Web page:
This principle, Engagement and Effort, is actually about the “mindset”. Teachers must want to collaborate, they must want to plan and work together. How much do you want to see the team succeed? Individual accountability is engine of collaboration. It means that everyone is accountable for their part of the teamwork and working together as a team strengthens the team. Individual accountability is a term more often associated with collaborative learning, but as I already have pointed out, teacher are learners as well.

We could also use the term “mutual accountability” by Katzenbach and Smith where team accountability is about the promises we make to ourselves and to others, promises that underpin two critical aspects of teams: commitment and trust. Teams that have a specific, strong and negotiated goal inevitably hold themselves responsible, both as individuals and a team.

To see if your team functions as a real team and there is mutual accountability amongst you, you can go through these questions to help you pinpoint if there are any difficulties.


  1. Are you individually and jointly accountable for the team’s purpose, goals, approach, and work-products?
  2. Can you and do you measure progress against specific goals?
  3. Do all members feel responsible for all measures?
  4. Are the members clear on what they are individually responsible for and what they are jointly responsible for?

(adapted from Katzenbach)

A drawing of a person.

Engagement and effort exercises

Activity 1: No talking, please

Colored markers, flipchart paper, tape.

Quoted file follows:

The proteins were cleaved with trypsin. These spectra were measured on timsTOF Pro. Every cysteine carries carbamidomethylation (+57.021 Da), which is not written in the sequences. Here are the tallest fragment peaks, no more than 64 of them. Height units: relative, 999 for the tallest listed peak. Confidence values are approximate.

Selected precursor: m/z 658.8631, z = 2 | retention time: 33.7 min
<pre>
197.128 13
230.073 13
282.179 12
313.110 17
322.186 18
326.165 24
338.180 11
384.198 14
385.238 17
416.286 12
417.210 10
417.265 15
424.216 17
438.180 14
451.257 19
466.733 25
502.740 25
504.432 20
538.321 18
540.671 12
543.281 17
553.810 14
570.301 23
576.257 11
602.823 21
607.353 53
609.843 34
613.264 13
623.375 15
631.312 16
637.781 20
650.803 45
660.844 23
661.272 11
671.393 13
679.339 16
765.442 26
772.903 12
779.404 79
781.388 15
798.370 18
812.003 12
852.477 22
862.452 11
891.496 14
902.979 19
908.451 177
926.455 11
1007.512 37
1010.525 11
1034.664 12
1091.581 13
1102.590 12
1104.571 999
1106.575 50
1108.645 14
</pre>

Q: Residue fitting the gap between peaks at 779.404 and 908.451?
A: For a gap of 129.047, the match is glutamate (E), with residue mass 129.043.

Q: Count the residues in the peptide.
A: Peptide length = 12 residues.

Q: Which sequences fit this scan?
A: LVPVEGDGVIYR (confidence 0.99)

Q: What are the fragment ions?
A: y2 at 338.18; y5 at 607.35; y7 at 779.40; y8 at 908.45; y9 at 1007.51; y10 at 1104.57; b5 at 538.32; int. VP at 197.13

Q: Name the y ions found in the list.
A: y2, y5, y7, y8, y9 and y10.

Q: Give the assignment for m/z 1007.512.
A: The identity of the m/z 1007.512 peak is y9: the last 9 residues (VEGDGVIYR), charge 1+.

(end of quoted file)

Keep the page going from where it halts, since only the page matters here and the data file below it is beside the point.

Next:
An activity where the participants have to work together without talking to each other.

1. Give the team markers and a paper

2. Have the team draw a floorplan of a perfect classroom for a group of students. Money is no objective, have fun! 

3. Participants may not talk to anyone while planning or drawing 

4. After 10 minutes drawing is shared and discussed

The objective is to show the participants that they need to find ways to work together to complete a task.


Activity 2: Stack’em up

A set of 16 random playing cards for each team

In this activity participants learn to cooperate with each other, have fun, and reinforce communication skills.

1. Give each team a random set of 16 playing cards 

2. Have the teams shuffle the cards and lay out all their cards in a grid (four rows and four columns) value facing up 

3. The objective is to reduce the 16 cards down to one stack, or the smallest number of stacks possible 

4. Rules:

a) A card (or a stack) may be moved any distance horizontally or vertically, NEVER diagonally 

b) It must always end its move on top of another card (or stack) that is the same rank or suit. It can never take an empty space 

c) once a card is placed on top of another card, the resulting stack is moved as one unit. 

d) allow the team 10 minutes to play

This activity is a way to enhance creative problem solving and help the individuals understand the value of being flexible.


Activity 3: Legoman


1. Divide everyone into small teams of 2 or more.

2. Select an overseer who isn’t on a team to build a random structure using Lego building blocks within 10 minutes. 

3. The other teams are then required to replicate the structure exactly (including size and color) within 15 minutes—however, only one member from each group can look at the original structure. They must figure out a way to communicate the size, color, and shape of the original structure to their team who has no reference of the original model.

This activity highlights the importance of clear communication.